Their current facility is already too small, and All 4 Paws has been given the opportunity to buy a large piece of property with several buildings – perfect for their needs. Shannon, along with Allison and her family, will move on site. But, it will take a lot of money, approximately $150,000, to complete the renovations needed for this state of the art facility designed for the emotional and physical needs of animals coming from shelters. An intense capital campaign is currently underway.

Our last stop was the veterinarian’s office to meet a very special All 4 Paws dog. This time, I was the one with tears in my eyes. Mackenzie, a beautiful beagle mix, was pulled from a shelter in Hampton County after being left there by her owner to be euthanized. She had been shot in the face, cut and beaten, but still struggled to live after an estimated two weeks of living with her injuries untreated. Dr. Berger of the Animal Hospital and Laser Center of South Carolina has performed two surgeries thus far, and Mackenzie is expected to make a full recovery, even though she will be blind in one eye and have a disfigured mouth. The day we met her, this sweet dog allowed us to pet her and even tried to give us a nudge with her mangled muzzle. Publicity surrounding her horrific story has brought applications to adopt her from around the country and is also being used to promote harsher penalties for those who torture animals.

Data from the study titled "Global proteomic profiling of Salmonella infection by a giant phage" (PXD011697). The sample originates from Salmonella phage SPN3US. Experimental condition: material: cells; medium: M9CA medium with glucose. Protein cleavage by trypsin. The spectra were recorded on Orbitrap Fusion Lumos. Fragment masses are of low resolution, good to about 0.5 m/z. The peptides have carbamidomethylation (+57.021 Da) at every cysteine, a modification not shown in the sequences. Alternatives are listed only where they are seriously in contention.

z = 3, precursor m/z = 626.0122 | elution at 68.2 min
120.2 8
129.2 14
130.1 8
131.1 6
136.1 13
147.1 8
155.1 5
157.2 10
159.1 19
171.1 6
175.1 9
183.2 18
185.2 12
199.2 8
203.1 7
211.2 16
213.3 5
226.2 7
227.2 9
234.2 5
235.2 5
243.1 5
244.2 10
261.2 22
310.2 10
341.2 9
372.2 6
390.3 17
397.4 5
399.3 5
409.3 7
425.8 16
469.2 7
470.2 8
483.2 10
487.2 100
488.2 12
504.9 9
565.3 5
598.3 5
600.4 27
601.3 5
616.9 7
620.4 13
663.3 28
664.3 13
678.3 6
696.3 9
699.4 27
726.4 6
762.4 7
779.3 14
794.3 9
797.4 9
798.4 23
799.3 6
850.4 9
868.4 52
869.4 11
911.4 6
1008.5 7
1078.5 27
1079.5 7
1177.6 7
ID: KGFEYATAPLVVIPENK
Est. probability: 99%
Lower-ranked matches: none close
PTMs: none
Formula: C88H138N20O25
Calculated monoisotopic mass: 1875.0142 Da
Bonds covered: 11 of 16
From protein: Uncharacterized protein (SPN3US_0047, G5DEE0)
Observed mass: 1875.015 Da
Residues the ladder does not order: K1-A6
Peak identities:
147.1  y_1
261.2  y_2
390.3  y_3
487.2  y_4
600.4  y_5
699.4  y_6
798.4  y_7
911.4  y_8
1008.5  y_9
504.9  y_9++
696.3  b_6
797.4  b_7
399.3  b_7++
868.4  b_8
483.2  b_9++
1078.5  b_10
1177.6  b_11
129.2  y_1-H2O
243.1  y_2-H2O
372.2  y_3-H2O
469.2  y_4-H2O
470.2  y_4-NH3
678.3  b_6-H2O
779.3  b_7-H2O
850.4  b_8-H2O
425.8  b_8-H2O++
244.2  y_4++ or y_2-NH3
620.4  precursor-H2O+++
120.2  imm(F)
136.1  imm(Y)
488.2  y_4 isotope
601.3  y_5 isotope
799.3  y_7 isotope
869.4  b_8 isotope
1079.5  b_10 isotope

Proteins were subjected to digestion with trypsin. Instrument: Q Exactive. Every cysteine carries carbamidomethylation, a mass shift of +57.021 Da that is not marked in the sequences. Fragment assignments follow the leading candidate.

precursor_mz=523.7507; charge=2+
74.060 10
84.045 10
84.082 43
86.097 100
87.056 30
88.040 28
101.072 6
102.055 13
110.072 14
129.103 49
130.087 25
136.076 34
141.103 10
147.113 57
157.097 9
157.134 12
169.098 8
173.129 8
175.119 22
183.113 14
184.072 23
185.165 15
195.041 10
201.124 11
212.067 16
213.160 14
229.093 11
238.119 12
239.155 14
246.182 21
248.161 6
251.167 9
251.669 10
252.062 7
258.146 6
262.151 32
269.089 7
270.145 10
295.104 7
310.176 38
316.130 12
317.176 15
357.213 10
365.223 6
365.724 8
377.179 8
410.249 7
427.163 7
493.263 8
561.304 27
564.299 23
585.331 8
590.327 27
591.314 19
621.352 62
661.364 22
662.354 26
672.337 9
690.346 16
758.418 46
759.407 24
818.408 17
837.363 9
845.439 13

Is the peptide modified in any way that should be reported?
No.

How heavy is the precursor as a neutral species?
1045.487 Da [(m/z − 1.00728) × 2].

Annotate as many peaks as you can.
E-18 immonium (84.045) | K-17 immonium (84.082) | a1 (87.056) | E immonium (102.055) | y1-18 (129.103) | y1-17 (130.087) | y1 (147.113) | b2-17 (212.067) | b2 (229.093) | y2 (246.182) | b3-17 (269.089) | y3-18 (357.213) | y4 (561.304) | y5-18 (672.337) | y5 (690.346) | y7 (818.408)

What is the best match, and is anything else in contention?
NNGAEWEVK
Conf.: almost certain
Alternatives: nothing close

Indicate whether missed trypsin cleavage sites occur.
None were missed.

To face the darker side of humanity each day takes a special person, and Shannon Prouty fits that description. Her last words to me were, “Dogs give us unconditional love, no matter how we treat them. This is a gift I take seriously. I was born to do this.”

To find out more, visit www.all4pawssc.org, like All 4 Paws on facebook or stop by and visit the facility. Shannon has also started a facebook page to highlight the issue of animal abuse called Songs of the South. Volunteers are welcome, and donations are always needed!

Never, never be afraid to do what’s right, especially if the well-being of a person or animal is at stake. Society’s punishments are small compared to the wounds we inflict on our soul when we look the other way.

About this writer

  • Leslie Moore Leslie Moore is the editor for Strand Media Group. A 25 year resident of Pawleys Island, she is blessed with a life filled with the love of family and friends and satisfying work to do every day.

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One Response to “Shannon Prouty: A Light in the Darkness”

  1. Chris Moon says:

    What a beautiful article about a beautiful person and group! Thank you!